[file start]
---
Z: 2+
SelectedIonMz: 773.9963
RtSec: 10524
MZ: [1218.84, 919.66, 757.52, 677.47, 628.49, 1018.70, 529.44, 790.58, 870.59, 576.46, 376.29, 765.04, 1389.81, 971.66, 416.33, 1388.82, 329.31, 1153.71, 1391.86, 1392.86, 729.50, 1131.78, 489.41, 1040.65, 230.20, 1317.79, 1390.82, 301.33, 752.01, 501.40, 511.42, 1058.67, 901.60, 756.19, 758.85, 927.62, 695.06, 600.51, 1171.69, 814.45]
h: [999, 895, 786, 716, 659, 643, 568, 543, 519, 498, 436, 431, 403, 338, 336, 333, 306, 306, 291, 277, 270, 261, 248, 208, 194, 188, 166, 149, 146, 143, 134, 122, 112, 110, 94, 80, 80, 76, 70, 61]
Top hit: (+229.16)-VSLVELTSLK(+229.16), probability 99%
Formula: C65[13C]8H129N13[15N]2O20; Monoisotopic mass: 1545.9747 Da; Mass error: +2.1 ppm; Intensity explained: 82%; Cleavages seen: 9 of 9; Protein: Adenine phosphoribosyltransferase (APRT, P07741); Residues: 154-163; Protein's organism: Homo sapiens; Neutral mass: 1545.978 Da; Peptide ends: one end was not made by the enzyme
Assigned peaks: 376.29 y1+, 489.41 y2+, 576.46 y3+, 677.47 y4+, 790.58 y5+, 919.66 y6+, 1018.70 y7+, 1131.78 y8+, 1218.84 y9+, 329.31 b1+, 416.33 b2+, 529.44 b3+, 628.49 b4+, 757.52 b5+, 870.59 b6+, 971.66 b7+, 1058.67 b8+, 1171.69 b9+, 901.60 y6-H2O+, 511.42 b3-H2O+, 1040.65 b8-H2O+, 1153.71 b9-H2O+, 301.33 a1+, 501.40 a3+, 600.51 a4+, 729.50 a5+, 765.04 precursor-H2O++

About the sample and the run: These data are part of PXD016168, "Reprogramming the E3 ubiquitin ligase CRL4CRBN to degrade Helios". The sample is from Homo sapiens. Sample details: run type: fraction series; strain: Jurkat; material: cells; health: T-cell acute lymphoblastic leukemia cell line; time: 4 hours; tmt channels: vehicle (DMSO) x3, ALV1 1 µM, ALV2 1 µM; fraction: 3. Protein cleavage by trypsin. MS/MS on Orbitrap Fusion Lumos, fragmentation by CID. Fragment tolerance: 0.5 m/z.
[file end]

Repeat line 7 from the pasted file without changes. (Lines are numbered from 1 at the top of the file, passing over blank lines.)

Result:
Top hit: (+229.16)-VSLVELTSLK(+229.16), probability 99%